Many of us have had concerns about conception and how long it should take to get pregnant. Knowing when to seek inhelp and IVF advice is important. Having a child is one of the most amazing things we can do as human beings. But it’s not always as easy as it seems. Sometimes we need help. We need help in the form of a doctor, advanced medical assistance, sometimes a shoulder to cry on and sometimes just good advice.
What Does it Take to Get Pregnant?
Obviously it takes 2 basic things to get pregnant, an egg and a sperm. But you should put in as much preparation as possible before you even think about getting pregnant, in the so called preconception phase. You should start thinking about getting yourself healthy through diet and exercise, getting down to a healthy weight if you are already overweight. Another thing to look at would be supplements to take specifically for pregnancy such as Folic acid. These are all important prerequisites for getting pregnant in the first place.
Both Agree to Get Pregnant
A lot of couples have the added problem of not being completely in tune with each other as to when they want children. If you ask a woman how long she’s been trying to get pregnant and then ask her partner the same question, you often get 2 different answers! The deciding factor would be the length of time you have gone without contraception, obviously whilst been sexually active at the same time.
How Long Should I Wait Before Seeking Fertility and IVF Advice?
All things being equal, if you are under the age of 35 and are trying to get pregnant, it normally shouldn’t take on average more than about a year or less for successful conception. So if you’ve been trying for more than 12 months without any success, it may be time to seekadvice from a medical professional about IVF pregnancy.
If you’ve been very exact in timing ovulation and taking urine tests to find the optimum time for conception to occur, and have had no success within six months, then you should also talk to your doctor about this. Even if you’ve been trying to get pregnant, having intercourse 2 to 3 times per week without any ovulation testing kit, it still might be advisable to come in and talk to aexpert.
Many women can sense when they are ovulating, and again if you have been actively trying to get pregnant, having intercourse every 2 to 3 days for more than six months, maybe you should seek advice.
Women over 35 Years of Age – Fertility Issues
If your between 35 to 40 years old and have gone more than six months trying to get pregnant actively, possibly timing your ovulation with urine tests, you should also seek advice. Importantly, if you’re over 40, then it would be advisable to seek advice after only three months. One of the things that happens as a woman ages is that there is a significant decrease in the number of eggs. Many women are quite aware of the fact that there is an increased possibility of down’s syndrome, and a general decrease in fertility rate as you age, but not many are aware of the actual figures concerning the number of eggs left available for fertilisation as you age.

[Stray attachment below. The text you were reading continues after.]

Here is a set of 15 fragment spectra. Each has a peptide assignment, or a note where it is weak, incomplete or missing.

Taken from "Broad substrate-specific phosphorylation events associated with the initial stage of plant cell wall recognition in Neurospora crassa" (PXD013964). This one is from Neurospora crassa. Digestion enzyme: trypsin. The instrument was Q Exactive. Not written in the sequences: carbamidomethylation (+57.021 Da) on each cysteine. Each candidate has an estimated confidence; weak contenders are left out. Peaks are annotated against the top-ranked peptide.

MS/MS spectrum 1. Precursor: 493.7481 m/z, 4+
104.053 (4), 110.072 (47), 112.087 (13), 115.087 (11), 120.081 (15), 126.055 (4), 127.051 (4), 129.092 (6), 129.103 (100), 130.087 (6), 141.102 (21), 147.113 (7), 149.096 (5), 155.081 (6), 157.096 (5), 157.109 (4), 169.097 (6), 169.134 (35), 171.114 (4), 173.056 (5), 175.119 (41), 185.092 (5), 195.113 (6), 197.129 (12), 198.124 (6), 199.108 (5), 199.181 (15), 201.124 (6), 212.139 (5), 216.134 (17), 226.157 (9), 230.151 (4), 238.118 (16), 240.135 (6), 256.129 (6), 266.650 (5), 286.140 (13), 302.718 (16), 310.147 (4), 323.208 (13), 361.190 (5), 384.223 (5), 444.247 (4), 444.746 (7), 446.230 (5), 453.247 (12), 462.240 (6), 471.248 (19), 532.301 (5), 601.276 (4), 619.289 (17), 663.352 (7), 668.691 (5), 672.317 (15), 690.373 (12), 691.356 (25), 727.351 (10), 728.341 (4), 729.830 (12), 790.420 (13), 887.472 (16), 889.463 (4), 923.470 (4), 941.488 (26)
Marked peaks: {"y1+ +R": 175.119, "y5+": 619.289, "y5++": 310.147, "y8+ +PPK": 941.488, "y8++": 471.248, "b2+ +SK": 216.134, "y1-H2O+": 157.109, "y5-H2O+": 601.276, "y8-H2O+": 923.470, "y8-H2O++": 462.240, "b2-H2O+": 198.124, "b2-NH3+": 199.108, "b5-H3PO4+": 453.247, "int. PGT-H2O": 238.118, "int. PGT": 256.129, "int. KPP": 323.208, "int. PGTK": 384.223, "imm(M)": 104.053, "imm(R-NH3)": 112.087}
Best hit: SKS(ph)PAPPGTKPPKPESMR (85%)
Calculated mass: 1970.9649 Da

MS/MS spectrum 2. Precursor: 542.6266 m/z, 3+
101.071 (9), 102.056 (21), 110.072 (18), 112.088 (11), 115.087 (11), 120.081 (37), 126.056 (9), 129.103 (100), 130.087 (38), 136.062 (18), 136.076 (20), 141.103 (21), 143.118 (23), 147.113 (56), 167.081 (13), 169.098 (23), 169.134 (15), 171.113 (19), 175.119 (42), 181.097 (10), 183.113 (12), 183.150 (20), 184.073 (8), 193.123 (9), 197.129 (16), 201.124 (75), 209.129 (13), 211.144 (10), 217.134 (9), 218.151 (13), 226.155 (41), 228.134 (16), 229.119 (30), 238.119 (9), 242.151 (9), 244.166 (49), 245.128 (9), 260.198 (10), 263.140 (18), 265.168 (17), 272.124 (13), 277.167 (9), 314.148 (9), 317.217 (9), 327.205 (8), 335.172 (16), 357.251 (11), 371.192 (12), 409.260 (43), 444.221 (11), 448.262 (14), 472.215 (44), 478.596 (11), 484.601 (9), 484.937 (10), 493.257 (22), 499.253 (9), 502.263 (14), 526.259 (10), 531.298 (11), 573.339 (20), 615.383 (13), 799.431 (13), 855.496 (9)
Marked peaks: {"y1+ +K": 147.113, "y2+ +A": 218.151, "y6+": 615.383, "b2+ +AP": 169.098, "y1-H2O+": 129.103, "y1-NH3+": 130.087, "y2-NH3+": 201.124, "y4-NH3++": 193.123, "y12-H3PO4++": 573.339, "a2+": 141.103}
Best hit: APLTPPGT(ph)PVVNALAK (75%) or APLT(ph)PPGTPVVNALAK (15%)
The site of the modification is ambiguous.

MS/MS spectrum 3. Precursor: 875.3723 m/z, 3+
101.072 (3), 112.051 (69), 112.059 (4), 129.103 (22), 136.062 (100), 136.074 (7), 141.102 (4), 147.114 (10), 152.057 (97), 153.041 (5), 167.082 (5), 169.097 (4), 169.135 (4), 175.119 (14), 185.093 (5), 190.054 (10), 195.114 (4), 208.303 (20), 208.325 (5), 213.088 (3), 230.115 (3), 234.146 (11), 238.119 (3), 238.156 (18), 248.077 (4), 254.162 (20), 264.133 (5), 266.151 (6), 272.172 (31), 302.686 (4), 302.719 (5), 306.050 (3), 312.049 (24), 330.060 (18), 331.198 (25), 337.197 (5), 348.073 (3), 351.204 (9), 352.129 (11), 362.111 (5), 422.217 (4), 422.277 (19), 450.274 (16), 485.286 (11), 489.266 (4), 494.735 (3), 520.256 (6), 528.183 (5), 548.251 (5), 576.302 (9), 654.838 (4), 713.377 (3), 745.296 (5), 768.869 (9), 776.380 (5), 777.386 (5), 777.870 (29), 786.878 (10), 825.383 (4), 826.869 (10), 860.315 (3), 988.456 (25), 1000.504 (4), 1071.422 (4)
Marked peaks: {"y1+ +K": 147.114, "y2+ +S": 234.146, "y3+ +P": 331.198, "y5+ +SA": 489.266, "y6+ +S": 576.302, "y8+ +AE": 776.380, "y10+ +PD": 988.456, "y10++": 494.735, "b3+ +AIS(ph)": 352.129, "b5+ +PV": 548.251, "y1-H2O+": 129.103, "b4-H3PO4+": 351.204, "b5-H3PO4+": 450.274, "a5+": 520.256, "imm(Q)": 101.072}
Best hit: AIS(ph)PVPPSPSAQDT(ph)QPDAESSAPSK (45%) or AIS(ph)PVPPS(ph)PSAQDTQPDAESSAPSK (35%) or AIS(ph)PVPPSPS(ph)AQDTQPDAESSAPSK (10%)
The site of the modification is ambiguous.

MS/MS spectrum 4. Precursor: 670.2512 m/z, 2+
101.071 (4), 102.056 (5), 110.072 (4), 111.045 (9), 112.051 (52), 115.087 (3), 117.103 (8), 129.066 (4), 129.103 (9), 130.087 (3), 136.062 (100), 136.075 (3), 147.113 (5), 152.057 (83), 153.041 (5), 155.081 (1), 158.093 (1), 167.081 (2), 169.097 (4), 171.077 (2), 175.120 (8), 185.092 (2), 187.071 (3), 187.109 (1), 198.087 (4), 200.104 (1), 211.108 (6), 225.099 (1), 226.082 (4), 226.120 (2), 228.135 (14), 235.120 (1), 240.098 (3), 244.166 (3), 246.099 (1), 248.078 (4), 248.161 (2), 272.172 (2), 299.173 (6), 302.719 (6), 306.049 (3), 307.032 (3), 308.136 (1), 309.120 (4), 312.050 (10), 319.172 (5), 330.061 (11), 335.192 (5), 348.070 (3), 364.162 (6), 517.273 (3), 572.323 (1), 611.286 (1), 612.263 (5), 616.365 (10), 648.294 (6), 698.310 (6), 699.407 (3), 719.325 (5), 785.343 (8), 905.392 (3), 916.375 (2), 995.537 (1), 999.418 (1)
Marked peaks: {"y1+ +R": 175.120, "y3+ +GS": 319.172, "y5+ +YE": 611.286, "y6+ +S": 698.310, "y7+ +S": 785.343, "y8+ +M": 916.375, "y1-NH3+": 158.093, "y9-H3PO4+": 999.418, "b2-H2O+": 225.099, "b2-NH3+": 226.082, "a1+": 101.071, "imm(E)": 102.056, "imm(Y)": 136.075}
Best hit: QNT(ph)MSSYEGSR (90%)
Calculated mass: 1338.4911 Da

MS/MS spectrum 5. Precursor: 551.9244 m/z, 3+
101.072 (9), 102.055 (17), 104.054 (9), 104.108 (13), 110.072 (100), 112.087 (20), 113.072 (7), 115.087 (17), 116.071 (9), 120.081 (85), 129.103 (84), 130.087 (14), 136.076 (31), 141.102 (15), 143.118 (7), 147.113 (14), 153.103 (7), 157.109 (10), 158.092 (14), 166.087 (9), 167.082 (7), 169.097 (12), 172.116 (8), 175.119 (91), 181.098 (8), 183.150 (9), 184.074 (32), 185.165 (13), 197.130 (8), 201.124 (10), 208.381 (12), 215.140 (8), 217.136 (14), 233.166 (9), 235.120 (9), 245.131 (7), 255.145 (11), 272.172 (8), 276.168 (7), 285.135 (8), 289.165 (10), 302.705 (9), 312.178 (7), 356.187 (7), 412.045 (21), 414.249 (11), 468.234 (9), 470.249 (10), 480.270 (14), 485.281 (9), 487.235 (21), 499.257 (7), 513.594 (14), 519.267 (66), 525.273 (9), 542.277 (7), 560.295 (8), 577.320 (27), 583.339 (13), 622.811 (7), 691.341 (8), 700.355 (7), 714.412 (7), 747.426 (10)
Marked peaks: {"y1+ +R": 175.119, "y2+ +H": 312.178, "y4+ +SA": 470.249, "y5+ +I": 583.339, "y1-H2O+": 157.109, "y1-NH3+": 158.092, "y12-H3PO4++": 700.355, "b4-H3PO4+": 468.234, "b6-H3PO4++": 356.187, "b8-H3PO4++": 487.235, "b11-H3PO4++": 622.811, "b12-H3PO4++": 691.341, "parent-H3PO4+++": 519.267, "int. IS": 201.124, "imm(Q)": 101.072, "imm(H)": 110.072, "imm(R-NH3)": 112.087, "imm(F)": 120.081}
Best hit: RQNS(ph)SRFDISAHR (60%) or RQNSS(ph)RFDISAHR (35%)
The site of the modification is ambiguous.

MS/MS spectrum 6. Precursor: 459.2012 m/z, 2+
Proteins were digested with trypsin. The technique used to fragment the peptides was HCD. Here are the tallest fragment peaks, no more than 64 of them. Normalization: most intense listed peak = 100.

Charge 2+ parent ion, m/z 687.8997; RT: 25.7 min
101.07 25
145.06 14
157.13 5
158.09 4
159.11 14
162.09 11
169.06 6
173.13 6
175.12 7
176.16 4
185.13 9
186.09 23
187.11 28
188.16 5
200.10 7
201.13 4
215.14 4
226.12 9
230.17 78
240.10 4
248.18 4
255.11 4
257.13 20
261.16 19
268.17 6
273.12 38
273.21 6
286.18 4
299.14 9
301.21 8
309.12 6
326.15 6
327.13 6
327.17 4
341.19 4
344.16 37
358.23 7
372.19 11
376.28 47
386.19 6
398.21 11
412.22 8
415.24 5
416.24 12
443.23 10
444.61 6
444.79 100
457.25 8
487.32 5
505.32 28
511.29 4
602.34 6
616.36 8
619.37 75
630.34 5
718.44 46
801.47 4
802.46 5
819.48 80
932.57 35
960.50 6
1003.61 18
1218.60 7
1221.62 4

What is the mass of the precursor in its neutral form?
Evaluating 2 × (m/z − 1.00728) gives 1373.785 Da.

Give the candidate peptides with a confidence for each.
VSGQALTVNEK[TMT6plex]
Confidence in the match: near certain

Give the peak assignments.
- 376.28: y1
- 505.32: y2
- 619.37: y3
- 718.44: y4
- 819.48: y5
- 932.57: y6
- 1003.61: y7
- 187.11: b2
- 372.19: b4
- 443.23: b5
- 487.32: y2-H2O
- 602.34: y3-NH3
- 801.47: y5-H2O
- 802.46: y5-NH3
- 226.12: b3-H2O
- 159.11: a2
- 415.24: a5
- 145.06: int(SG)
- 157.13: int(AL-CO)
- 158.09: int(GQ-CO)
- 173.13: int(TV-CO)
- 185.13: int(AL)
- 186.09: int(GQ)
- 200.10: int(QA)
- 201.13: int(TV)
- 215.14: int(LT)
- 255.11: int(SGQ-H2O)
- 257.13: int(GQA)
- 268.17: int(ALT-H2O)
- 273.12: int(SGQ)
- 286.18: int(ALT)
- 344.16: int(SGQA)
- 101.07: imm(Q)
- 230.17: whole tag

When you are born you have about one million eggs. After your first menstrual cycle, you have about 100,000 eggs. Once you go through menopause you only have about 100 eggs. So after the age of 35 you start going through your remaining eggs much faster and the number of good quality eggs remaining for fertilisation rapidly decreases. Despite all the stories of women becoming pregnant in later age, such as in their mid to late forties, the actual chances of conceiving at this stage in life are on average much much lower than in your thirties.
This is not to discourage women over the age of 35 to try for a year, six months, three months without any medical assistance. But being aware of the statistics can help you come to a decision about seeking IVF help, in the event that you cannot conceive naturally.
Why all the Problems Conceiving?
In the United States there are up to as many as five million women that are having problems conceiving. Is this due to older age? Or other factors? There is a variety of reasons that couples have problems becoming pregnant. We tend to focus on the problem from the woman’s perspective but in fact 30 to 40 per cent of all fertility issues are due to problems stemming from men. In addition to this there is a significant percentage of the female population, that, due to career choices, are delaying having children until their mid to late thirties. This cultural change has altered the fertility statistics because in the past women tended to have children at a much younger age.
But there are definitely a lot of younger women who have ovulatory issues, who don’t make an egg available each month. They may have fallopian tube problems such as blockages. It is very frustrating for a younger woman who has been trying for six or seven years without contraception to keep coming up against a brick wall like this. The problem is, she may not be aware of her condition and it is no good hearing a doctor telling her “you are young, you’ve got plenty of time” when there could be an underlying physical barrier to pregnancy. So it is extremely important that you seek advice after six months of actively trying to get pregnant but without success.